Rebuild and recover 2021: So, what did we learn from all that?

Andrew Misell | September 2021 | 7 minutes

At our annual conference this month, we’ll be trying to work out what Covid-19 and the lockdown have taught us about how to better address alcohol issues.

Some years are remembered for one thing. 1989 was when the Berlin Wall came down. 2012 was all about the London Olympics. 2020 and 2021 will likely be remembered as ‘The COVID-19 Years’. But nothing lasts for ever – even this pandemic – and at our conference on 22 and 23 September, we’ll be turning our attention to the future.

We’ve entitled the event 'Rebuild and recover' because that’s exactly what we need to do after a year and a half in which words like “strange” and “unprecedented” were used more heavily than ever before. During that time, we saw alcohol consumption decrease overall but increase for more than a quarter of people, with those already drinking most heavily most likely to drink even more. We also saw the numbers seeking help for alcohol problems drop sharply for a while as COVID-19 kept so many of us indoors. Mid-2020, things were not looking good from an alcohol harm reduction point of view.

It’s a real credit to local alcohol support services across the country that they adapted so well and so quickly to make remote support so easily available. Online therapy and peer-support that might normally have taken months or years to put in place was up and running in weeks. One north Wales recovery group even built themselves a socially-distanced outdoor meeting room in order to continue supporting each other.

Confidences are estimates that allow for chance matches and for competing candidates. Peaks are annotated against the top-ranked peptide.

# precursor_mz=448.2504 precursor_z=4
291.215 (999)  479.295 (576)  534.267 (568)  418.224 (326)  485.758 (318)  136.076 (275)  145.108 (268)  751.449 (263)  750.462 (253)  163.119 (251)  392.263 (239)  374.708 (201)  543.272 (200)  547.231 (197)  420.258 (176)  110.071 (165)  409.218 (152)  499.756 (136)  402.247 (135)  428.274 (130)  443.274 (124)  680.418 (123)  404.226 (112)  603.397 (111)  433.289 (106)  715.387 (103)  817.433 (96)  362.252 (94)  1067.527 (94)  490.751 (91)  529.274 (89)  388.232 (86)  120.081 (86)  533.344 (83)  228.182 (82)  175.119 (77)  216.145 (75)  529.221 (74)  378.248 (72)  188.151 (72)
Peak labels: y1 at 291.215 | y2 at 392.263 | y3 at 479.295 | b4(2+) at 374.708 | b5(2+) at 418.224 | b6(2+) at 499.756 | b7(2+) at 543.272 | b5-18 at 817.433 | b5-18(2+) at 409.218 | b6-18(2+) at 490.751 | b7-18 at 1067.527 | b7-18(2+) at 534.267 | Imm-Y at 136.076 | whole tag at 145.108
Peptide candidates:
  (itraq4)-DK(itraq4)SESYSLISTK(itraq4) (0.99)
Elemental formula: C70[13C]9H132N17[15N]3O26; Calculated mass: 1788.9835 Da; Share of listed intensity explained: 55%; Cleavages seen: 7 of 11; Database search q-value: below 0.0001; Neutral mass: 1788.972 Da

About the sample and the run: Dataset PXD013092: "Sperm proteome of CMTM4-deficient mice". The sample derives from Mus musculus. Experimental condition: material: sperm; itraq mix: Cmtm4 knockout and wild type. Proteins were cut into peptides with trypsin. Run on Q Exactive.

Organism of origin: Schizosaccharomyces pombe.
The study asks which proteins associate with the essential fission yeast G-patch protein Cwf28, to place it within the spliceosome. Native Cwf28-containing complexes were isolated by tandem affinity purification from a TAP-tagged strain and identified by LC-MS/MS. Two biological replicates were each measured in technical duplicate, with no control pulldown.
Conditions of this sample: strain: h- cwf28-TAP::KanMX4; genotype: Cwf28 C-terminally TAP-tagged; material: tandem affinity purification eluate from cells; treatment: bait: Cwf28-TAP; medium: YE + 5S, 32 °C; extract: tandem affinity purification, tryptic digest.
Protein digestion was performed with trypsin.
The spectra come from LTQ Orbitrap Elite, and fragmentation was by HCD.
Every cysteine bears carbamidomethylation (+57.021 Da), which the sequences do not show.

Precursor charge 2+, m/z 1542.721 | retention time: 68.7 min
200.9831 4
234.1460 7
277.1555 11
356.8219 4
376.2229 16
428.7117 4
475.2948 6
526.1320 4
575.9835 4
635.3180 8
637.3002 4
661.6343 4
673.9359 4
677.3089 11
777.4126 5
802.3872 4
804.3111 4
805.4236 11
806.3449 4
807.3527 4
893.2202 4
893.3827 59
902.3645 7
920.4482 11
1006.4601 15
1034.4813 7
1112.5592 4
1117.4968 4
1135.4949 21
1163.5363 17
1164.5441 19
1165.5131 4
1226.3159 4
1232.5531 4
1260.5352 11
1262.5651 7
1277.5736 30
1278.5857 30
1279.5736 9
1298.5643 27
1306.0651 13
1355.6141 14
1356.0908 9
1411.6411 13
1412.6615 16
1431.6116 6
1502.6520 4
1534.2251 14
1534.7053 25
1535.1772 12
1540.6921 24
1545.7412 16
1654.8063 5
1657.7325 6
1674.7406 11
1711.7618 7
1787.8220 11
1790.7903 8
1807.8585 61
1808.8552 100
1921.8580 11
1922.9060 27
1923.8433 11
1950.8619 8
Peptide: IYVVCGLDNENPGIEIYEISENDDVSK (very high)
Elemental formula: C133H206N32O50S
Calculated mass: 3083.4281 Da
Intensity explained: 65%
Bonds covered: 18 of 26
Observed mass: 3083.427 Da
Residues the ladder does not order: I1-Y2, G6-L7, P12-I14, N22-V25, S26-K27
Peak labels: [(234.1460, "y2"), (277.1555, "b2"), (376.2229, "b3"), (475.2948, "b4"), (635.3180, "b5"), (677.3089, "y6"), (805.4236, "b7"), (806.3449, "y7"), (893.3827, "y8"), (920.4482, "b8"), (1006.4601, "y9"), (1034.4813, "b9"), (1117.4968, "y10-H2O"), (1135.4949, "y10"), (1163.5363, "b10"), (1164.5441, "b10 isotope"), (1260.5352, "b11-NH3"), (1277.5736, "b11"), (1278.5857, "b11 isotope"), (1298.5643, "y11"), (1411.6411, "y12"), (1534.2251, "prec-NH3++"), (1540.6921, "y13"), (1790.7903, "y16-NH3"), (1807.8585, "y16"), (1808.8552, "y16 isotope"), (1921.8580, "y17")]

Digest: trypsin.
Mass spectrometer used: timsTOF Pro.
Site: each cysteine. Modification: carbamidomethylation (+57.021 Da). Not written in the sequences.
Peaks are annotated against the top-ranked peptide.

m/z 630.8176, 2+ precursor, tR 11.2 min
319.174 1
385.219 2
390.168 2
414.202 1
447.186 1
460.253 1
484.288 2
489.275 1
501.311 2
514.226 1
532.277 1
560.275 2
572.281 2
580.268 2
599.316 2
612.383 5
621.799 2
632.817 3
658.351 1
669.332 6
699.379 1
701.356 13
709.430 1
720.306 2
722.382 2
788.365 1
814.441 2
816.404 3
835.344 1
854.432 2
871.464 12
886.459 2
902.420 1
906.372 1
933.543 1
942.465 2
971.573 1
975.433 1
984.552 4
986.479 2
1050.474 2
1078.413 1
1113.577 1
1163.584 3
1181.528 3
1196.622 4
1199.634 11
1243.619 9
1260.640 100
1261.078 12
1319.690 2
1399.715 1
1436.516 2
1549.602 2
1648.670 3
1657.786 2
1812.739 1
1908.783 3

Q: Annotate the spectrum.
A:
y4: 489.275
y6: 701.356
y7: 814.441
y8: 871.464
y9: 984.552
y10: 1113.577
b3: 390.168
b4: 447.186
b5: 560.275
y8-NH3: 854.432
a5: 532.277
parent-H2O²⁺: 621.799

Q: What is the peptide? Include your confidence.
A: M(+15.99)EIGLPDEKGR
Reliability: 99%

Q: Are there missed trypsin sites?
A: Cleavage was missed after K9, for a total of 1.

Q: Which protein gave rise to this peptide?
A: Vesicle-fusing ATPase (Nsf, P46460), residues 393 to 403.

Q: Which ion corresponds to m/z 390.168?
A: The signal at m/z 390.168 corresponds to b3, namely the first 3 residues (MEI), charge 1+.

"It’s a real credit to local alcohol support services across the country that they adapted so well and so quickly to make remote support so easily available."

The big question now is, “What next?”. Are the drinking patterns that developed during lockdown just a historical blip, or have some of us changed our habits for the long term (for better or for worse)? Support services underwent a digital revolution in 2020. Is it a revolution that needs to continue and accelerate? Online support has quite literally been a lifesaver; but we also know that many people – for a whole range of reasons – were either unable or unwilling to use it and expressed a clear desire for face-to-face help. “Hybrid” is the word of the moment to describe a mix of online and in-person work. The challenge now is to create a variety of hybrids that meet the needs of the diverse populations we serve.

Looking more broadly, the pandemic has generated many cooperative and collaborative initiatives – from joint working between big statutory agencies to grassroots efforts to look after vulnerable neighbours. But there’s no denying that it’s also atomised us and isolated us in our households. Reducing future alcohol problems, and helping people overcome the issues they already face, relies on good community connections. That’s why we’ve invited asset-based community development (ABCD) expert Cormac Russell to talk about how we can reconnect; as well as Charlotte Waite from Platfform, who’ll be talking about why spending time with people to help them heal is different from trying to “fix” them. And Sohan Sahota from BAC-IN will be challenging us to do much more to meet the alcohol support needs of our minority ethnic communities.

So, if you’re looking for a forum with contributors from across the UK that will really get to grips with the issues, book your places at Rebuild and recover now.